Integrability allows us to find a set of new variables, such that when we change the variables $(q,p)$ to the new ones, the original Hamilton's equations simplify drastically. These variables are called the action-angle variables.

Action variables. First, for a set of $n$ constants $c = \big(c_1, ..., c_n \big) \in \mathbb{R}^n$ define the set $$M_c = \big\{ (q, p) \in \mathbb{R}^{2n} \, | \, H_1(q, p) = c_1, ..., H_n(q, p) = c_n\big\}$$ Then, $M_c$ is a smooth embedded Lagrangian submanifold of $\mathbb{R}^n $ and if it is compact, it is an $n-$dimensional torus. On this torus, one can choose a set of $n$ simple closed loops $\sigma_1, ..., \sigma_n$, generating its fundamental group. The exact shape and choice of the loops is irrelevant, all that matters is the that the loops are chosen to cover all $n$ transverse directions of the torus. Thanks to that, we can derive the new quantities $$I_j = I_j(q, p) = \int_{\sigma_j} \sum_{k=1}^{n} p_k dq^k$$ By varying the points $(q,p)$ we select different tori $M_c$ for different $c_k = H_k(q,p)$ and thus the set of all these new quantities $$I_j = I_j(q, p)$$ becomes a set of $n$ new variables smoothly depending on the old variables $(q, p)$.

The name action variables comes from the fact that we are constructing the variables $I_j$ by applying the action $$S[\sigma_j] =\int_{\sigma_j} \sum_{k=1}^{n} p_k dq^k$$ under the conditions that $\sigma_j$ are loops that satisfy the stronger restrictions $H_1(\sigma_j) = c_1, ..., H_n(\sigma_j) = c_n$. This is a special case of the action from the first part of the discussion. Hence the name.

Angle variables. To change the variables completely and at the same time keep the Hamiltonain (so called canonical) structure of the equations of motion, we need a set of $n$ extra variables $\theta^1, ..., \theta^n$ which completes the set of action variables so that the new extra variables, called angle variables, are the conjugate variables to the action variables, i.e. $$\{I_j, \theta^k\} = \delta_{j}^{k}, \,\, \{I_j, I_k\} = \{\theta^j, \theta^k\} = 0$$ This can be done.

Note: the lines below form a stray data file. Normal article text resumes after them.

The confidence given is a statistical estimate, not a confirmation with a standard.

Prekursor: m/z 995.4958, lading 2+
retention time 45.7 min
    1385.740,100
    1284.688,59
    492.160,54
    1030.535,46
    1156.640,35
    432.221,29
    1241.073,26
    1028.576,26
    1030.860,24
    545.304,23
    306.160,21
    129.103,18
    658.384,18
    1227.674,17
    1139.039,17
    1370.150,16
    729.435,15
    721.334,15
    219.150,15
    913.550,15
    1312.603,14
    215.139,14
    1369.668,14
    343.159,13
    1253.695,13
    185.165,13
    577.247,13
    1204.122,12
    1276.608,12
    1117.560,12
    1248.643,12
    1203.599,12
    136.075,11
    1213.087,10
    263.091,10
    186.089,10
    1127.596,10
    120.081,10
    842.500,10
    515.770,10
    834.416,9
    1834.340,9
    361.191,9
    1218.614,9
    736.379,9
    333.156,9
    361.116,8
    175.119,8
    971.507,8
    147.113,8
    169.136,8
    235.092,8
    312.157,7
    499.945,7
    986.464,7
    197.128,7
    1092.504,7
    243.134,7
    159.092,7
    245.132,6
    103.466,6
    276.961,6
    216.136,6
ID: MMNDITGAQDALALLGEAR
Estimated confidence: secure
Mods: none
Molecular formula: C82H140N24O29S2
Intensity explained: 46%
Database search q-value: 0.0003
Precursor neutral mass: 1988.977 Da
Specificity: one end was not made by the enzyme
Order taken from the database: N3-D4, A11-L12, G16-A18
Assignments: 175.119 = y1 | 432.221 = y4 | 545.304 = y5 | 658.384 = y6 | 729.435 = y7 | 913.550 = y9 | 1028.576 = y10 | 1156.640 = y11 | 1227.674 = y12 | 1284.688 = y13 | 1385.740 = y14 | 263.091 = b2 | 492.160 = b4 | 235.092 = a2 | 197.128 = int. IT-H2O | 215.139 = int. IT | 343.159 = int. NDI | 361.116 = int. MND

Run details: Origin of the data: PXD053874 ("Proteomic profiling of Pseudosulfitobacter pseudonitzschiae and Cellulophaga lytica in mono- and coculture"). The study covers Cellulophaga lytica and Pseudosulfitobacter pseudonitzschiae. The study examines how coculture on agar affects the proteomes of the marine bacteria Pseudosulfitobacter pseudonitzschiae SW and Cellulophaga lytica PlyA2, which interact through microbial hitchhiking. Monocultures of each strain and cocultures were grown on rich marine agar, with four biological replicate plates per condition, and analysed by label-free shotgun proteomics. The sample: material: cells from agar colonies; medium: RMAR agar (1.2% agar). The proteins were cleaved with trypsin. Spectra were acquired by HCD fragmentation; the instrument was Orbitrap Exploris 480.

Now we have a new set of variables $I_j = I_j(q, p)$ and $\theta^k = \theta^k(q, p)$ for $j, k = 1,..., n$ written as functions of the old variables $(q,p)$. The formulas can be inverted and $H(q, p) = \tilde{H}(I) = \tilde{H}(I_1,...,I_n)$. Consequently, the old system \begin{align} &\frac{dq^k}{dt} \, = \, \frac{\partial H}{\partial p_k}\big( q, p\big)\\ &\frac{dp^k}{dt} \, = \, -\, \frac{\partial H}{\partial q^k}\big( q, p\big)\\ & \text{ for } k = 1, ..., n \end{align} can be written in the new action-angle variables as the simplified system \begin{align} &\frac{dI_k}{dt} \, = \, 0\\ &\frac{d\theta^k}{dt} \, = \, -\, \frac{\partial \tilde{H}}{\partial I_k}\big( I_1, ..., I_n\big)\\ & \text{ for } k = 1, ..., n \end{align} with Hamiltonain function $\tilde{H}$. The latter system is easy to solve, so the solutions look like \begin{align} &I_k(t) = I_k^{0} \\ &\theta^k(t) = \theta_0^k - \, \frac{\partial \tilde{H}}{\partial I_k}\big( I_1^0, ..., I_n^0\big)\,t & \text{ for } k=1, ..., n \end{align}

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  • $\begingroup$ What's your conclusion ? @ Futurologist $\endgroup$ – robin Nov 13 '18 at 15:50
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    $\begingroup$ @robin What do you think? What did you gather form reading my post? $\endgroup$ – Futurologist Nov 13 '18 at 19:45